(Last Updated on : 26/08/2014)
Naticas or Moon Shells are very common univalves found in large numbers on the littoral sand-beds. They are active sand-burrowing molluscs. In appearance they look like apple-snails. Some species have much flattened shells. They all feed voraciously on bivalves. Their foot is very large, produced before and behind, and it contains a system of water canals that enables the animal to burrow swiftly. The front lobe of the foot is turned back on the head. Eyes are absent or buried. The lobes of the foot are so extensive and developed that in one genus, Sinum, it measures nearly six to seven times the size of the shell; and this animal when it moves looks like an elongated flattened leaf. This overdeveloped foot serves the animal in more than one way: firstly, it is singularly well adapted for working its way through a sandy bottom; secondly, the enfoldment protects the animal from abrasion; and thirdly, it is used to engulf and smother the bivalves buried in sand upon which it preys.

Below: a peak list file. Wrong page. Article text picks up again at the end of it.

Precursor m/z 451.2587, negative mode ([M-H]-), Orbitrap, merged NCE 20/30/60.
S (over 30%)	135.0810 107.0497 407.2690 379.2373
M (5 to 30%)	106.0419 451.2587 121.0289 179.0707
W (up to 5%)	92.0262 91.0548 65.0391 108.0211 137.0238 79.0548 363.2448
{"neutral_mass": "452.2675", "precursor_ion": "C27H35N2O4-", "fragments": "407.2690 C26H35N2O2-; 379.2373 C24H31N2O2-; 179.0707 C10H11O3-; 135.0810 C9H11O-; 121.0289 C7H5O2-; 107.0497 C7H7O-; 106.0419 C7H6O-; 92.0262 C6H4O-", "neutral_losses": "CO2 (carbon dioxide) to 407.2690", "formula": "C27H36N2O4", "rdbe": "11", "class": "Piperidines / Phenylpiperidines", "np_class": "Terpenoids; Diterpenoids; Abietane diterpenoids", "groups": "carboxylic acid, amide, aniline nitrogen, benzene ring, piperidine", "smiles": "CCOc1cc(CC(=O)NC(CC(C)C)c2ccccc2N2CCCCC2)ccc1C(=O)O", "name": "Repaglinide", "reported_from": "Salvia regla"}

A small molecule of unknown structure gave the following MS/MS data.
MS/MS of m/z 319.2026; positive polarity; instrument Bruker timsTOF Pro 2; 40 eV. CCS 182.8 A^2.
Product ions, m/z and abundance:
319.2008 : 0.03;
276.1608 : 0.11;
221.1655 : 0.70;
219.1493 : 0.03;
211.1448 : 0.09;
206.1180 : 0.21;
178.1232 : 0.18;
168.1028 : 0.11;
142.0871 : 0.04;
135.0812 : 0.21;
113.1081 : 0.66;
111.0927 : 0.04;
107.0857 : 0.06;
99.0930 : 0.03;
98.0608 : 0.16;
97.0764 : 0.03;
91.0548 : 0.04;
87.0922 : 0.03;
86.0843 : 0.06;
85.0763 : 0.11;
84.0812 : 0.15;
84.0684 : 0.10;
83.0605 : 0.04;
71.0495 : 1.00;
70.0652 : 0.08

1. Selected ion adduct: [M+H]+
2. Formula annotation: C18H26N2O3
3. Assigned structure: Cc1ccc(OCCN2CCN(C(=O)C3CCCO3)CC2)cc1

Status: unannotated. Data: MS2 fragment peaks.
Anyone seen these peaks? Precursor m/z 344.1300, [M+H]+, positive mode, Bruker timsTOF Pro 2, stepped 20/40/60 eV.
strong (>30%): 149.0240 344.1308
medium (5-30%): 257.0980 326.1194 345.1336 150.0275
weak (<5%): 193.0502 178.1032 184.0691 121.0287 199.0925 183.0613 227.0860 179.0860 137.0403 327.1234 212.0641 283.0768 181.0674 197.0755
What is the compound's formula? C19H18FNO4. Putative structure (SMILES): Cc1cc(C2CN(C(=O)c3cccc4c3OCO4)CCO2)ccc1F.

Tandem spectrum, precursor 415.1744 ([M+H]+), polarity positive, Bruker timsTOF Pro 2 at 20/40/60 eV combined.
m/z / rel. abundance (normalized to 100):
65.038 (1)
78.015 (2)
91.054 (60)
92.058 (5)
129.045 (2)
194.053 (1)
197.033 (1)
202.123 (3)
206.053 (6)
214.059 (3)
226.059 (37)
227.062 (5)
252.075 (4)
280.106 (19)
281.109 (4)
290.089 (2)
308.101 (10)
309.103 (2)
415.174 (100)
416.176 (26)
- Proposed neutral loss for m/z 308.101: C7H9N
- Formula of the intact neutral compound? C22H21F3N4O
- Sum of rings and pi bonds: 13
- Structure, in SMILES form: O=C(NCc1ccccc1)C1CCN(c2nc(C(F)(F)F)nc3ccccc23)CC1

All naticas possess a long and powerful radula with sharp, file-like teeth. Having engulfed a clam or mussel in the folds of the foot the natica, using its radule, bores a neat hole through one of the valves and eats the flesh.
Natica deposits her eggs in what looks like a long strip of sandpaper curled like a shirt collar. The sand is agglutinated by copious mucus into a sort of sheet and thousands of eggs are deposited inside this collar, each egg enclosed in a coating of viscid fluid. During the breeding season (which is from the month of April to May) such egg-laden collars are found in large numbers firmly implanted on sand flats and in shallows at the mouths of rivers where the high-tide waves are not violent. These egg-cases therefore are not ordinarily swept away. The eggs develop into embryos within the capsule and come out of it when they have developed all parts and are able to move about and feed independently.